Heard is trying to change how she consumes, buying responsibly and working “with brands and movements that don’t just stand for selling, but stand for the environment, the people to whom they’re selling and the generations that follow.”
That was a view shared by Aja Naomi King. “It’s so lovely to see a shift now, even with larger brands like H&M moving in a more sustainable direction and taking note about how people feel about not only the environment, but working conditions for people and wanting to make sure the things we incorporate in our daily lives are not things that are going to bring any harm to others,” she said.
King is on screens with the final season of “How to Get Away With Murder,” wrapping the hit show after six years, and looks forward to the upcoming release of Kevin Willmott’s “The 24th.”
Ethical fashion has always been a priority for Liya Kebede. Her Lemlem brand, founded nearly 14 years ago, was built around fair trade practices, employing artisans in Ethiopia to manufacture its products. “You are creating a cycle of someone actually being able to get out of poverty by themselves because they’ve learned a skill,” said the model and entrepreneur.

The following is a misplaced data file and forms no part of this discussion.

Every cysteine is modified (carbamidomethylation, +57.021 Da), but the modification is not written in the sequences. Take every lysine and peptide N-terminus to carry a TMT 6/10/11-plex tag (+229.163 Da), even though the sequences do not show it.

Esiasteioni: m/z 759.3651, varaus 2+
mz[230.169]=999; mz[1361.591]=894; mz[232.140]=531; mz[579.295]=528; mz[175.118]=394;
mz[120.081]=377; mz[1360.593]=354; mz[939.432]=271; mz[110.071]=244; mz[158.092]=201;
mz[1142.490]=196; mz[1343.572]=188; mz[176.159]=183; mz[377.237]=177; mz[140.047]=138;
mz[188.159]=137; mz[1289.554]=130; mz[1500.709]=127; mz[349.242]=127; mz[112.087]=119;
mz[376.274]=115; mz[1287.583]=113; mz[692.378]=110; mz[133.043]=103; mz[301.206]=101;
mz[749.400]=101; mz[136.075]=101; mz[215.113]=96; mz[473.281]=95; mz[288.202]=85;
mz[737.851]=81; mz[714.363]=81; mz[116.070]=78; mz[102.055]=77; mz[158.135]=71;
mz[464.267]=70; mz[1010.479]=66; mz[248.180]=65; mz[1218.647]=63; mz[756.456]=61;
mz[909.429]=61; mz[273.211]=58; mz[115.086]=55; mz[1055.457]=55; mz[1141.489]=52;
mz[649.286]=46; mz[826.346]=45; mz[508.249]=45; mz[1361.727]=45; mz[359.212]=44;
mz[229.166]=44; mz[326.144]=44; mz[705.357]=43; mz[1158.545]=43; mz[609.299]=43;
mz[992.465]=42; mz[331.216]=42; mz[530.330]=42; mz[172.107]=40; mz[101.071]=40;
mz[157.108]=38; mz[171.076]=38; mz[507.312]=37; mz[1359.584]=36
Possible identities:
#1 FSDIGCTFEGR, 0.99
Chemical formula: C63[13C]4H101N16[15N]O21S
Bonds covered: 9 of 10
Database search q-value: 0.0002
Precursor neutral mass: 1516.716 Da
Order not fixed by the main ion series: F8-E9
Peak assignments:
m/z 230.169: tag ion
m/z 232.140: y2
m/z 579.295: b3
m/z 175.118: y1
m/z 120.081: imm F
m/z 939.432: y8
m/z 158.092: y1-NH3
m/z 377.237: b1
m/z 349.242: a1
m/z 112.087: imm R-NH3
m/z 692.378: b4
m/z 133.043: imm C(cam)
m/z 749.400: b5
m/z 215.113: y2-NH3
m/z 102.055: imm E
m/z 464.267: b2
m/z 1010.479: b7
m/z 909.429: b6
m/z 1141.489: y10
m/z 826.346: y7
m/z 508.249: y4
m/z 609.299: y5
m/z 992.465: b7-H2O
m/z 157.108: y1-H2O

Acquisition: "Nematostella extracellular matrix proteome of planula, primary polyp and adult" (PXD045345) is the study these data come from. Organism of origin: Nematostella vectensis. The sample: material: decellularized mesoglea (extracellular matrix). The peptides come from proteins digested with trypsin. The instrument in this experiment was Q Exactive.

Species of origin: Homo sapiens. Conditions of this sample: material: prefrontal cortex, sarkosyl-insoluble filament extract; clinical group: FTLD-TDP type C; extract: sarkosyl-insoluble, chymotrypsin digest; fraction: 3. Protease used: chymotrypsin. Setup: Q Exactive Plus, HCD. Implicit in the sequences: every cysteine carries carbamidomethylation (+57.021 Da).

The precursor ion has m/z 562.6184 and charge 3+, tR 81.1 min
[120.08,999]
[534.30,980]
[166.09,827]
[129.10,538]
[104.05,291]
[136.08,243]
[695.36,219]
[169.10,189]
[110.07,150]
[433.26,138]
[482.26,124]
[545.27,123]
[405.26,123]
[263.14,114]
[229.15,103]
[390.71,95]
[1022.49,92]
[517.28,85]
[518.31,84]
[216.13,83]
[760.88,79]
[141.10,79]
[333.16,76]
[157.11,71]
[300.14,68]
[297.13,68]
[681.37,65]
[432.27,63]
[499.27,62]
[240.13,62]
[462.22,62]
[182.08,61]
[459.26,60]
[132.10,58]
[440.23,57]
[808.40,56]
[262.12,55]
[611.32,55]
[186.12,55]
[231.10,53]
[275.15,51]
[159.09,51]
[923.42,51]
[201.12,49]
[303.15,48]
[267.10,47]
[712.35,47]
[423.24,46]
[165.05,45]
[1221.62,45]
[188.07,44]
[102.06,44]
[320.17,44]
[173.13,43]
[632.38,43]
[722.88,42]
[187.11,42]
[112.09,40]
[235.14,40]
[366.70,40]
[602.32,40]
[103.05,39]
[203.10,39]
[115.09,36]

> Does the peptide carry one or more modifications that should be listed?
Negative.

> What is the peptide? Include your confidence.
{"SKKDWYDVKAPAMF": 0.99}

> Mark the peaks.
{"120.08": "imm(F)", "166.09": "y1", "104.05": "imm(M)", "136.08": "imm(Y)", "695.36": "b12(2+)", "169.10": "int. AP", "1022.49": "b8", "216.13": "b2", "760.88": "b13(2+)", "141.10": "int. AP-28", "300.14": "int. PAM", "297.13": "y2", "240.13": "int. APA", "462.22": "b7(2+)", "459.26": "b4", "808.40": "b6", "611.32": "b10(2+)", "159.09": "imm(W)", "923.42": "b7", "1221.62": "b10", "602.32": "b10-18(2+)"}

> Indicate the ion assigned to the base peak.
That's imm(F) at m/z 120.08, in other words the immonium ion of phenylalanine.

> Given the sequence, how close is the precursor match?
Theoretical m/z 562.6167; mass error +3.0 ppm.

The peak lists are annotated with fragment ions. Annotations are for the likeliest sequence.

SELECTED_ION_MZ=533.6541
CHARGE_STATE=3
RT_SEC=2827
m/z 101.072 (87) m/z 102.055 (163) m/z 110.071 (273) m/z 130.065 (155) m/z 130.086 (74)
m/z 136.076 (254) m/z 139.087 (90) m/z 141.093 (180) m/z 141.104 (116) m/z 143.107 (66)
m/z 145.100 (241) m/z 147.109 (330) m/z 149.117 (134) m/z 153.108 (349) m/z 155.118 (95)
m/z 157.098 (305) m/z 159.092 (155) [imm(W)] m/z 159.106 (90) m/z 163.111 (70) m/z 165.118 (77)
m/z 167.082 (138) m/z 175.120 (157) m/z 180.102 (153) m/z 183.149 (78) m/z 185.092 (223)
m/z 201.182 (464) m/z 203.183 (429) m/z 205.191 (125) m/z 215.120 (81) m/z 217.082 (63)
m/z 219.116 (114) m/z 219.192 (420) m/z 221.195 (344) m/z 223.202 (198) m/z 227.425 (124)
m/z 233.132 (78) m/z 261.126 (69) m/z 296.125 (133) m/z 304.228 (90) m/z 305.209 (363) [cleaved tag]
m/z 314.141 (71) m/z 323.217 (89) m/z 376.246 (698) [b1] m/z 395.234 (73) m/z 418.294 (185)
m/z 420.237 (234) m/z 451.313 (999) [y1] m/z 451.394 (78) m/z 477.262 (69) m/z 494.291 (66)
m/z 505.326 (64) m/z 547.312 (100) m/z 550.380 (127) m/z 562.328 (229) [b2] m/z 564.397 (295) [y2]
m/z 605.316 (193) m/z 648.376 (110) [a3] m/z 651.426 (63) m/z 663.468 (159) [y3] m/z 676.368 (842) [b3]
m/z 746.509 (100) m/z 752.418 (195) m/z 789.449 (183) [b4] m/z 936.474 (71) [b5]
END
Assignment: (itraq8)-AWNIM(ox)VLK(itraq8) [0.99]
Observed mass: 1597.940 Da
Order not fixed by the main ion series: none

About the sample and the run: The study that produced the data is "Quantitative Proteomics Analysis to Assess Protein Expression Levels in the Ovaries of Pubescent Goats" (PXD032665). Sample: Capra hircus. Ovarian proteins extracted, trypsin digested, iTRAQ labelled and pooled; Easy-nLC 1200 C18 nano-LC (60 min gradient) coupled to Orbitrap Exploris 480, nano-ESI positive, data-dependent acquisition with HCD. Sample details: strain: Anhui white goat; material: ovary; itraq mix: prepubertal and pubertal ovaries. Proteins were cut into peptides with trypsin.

Sustainability is important to Soo Joo Park, too. “I use wash cloths to wipe off all my makeup first, then use reusable cotton wipes to wash it off after,” she said. “I try not to purchase too many things, as well.”
Although she couldn’t reveal any upcoming modeling jobs, Park said having recently worked on creating a Karl Lagerfeld tribute shirt was exciting. “I got to show something more creative and artistic, beyond what I do as a model,” she said.
Being good to the planet has been on L’Oréal Paris global makeup director Val Garland’s mind, too. “That’s why I have quite a few clothes that I’ve been wearing for like 20 years,” she said. “If I think it’s good, I stick with it. Buy quality, buy less.”
For one of the makeup looks of the show, Garland was using biodegradable glitter.